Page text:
2010 School of Communication Innovations Grants awarded
The School of Communication has announced the 2010 Innovations Grant recipients:
- Communication studies associate professor Jennifer Light for a book-in-progress, History of Civic Simulations
- Communication studies associate professor Pablo Boczkowski, for his book-in-progress, After the News: The History of the Demise of Print Newspapers in the United States, 1950-2010
- Theatre associate professor David H. Bell for music for the production of A Midsummer Night's Dream set in 1950s New Orleans
The Innovations Grant program is a small starter grants program designed to fund pilot faculty projects that, if successful, might lead to new funding from outside sources, new curriculum, or new lines of research or academic achievement for the faculty member.
Funded projects can address problems in the sciences, the humanities, or the arts. Past winners have taken on challenges of all sorts: artistic, intellectual, therapeutic, and instructional.
The grants allow faculty to fund undergraduate student assistance with their research.
"I am currently assembling materials for a new book about the creation and evolution, between the 1890s and 1940s, of programs that exposed millions of American young people to the idea of 'playing at citizenship' through the participation in the shared governance of 'miniature cities,' 'juvenile states,' and 'junior republics,' said associate professor Jennifer Light. Light says there is a move afoot in educational technology circles to construct virtual societies that bolster political engagement among U.S. youth. "What has gotten lost in all the excitement about the powers of contemporary virtual worlds is the existence of a rich American tradition of interactive, sociable simulations whose origins long predate the invention of electronic computing," she said.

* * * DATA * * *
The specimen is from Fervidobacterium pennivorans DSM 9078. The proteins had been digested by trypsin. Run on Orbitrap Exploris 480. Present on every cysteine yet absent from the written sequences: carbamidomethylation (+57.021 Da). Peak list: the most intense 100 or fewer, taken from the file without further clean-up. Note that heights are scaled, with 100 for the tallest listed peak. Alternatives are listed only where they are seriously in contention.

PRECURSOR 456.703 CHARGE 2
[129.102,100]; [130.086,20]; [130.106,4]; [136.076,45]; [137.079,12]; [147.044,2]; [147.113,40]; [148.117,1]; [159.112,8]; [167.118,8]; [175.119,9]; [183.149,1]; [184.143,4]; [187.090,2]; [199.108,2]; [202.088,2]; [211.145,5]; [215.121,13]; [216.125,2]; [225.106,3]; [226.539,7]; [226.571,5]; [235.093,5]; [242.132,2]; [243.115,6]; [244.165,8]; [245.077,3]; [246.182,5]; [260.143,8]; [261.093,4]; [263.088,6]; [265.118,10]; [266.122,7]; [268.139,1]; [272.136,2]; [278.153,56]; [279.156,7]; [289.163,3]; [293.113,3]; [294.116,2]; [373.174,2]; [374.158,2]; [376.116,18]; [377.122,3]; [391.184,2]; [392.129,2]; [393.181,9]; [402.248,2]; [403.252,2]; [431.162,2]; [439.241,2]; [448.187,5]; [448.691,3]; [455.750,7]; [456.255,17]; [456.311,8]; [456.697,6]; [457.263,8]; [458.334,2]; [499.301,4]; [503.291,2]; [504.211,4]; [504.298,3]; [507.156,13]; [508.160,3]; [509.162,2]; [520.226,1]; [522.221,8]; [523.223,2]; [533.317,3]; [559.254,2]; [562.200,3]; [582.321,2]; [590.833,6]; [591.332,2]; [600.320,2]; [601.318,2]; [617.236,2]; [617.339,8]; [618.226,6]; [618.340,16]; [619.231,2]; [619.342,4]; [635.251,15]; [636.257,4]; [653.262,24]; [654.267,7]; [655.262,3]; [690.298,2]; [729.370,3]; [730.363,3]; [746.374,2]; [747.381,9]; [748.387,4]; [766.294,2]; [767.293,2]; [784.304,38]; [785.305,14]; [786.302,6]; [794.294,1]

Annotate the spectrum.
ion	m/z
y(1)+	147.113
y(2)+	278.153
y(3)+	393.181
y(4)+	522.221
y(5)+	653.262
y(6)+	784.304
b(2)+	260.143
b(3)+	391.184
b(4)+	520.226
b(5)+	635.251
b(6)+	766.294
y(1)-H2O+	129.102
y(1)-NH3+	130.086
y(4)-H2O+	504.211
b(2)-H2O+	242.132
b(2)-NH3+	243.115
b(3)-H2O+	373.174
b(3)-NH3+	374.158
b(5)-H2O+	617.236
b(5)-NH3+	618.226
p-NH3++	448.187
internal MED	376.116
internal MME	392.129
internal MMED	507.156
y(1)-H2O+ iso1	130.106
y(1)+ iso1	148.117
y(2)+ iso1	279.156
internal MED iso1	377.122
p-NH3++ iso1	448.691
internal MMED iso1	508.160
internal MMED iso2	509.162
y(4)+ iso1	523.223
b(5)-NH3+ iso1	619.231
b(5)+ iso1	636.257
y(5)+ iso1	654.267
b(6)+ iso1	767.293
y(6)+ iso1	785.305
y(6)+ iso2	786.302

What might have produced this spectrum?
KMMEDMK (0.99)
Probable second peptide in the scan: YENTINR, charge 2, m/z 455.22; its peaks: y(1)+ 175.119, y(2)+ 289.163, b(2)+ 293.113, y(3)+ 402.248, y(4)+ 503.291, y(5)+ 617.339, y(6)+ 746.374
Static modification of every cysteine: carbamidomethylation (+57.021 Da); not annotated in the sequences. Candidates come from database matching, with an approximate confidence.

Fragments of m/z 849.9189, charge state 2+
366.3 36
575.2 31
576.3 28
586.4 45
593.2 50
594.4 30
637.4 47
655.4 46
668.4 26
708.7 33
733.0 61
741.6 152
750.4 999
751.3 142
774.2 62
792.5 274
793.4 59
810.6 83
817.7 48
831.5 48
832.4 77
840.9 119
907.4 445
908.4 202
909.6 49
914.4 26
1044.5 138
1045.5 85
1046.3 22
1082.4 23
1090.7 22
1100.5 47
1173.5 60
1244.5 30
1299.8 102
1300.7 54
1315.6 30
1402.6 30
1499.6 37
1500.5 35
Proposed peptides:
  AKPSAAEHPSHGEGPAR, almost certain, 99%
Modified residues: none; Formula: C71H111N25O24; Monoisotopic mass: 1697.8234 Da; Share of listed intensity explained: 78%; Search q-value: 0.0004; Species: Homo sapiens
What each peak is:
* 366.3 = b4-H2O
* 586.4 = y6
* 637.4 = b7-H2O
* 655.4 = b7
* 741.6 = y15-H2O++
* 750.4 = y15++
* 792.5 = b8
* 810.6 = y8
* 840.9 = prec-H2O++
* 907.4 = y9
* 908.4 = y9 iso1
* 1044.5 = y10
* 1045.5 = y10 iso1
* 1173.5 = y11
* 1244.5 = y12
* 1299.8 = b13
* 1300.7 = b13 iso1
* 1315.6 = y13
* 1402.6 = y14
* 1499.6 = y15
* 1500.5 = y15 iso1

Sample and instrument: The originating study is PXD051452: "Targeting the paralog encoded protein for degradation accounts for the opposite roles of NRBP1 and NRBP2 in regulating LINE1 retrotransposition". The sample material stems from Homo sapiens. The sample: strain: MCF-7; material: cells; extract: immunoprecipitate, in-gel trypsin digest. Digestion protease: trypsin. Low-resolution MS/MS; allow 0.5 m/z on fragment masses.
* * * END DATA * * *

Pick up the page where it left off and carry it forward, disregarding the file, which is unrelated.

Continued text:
Two undergraduate research assistants, funded by the Innovations Grant, will aid Light in her research.
Associate professor Pablo Boczkowski's research project is the first phase of a larger study that "examines the demise of print newspapers as a window into the dynamics and consequences of institutional crisis," he said. With funds from this Innovations Grant, Boczkowski will hire undergraduates to comb newspaper industry trade publications to "place the contemporary demise of the newspaper industry in the United States in historical perspective."
Boczkowski is a repeat Innovations Grant recipient. The research for his latest book, News at Work: Imitation in an Age of Information Abundance (due from the University of Chicago Press this year) received assistance from the school's grant program.
Associate professor David H. Bell will work with undergraduate music theatre, acting and music students to create an entire original score to a musical version of Shakespeare's A Midsummer Night's Dream.
"They will be writing, they will be performing, they will be orchestrating it, they will be vocally arranging it," Bell said. "All of it in service to a very new approach to this Shakespeare show. I'm really excited about taking the energy of the kids... to interact with show that's been around 400 years that they think they know, and together, with them, discovering this new thing, this thing that never existed before."
Bell's idea for the show came from a 1939 Broadway adaptation called Swinging the Dream that had Benny Goodman's orchestra on the stage and starred Butterfly McQueen and Louis Armstrong. "It is one of those great lost productions in annals of Broadway history because it was not a success, and it and almost all of the score just disappeared," Bell said.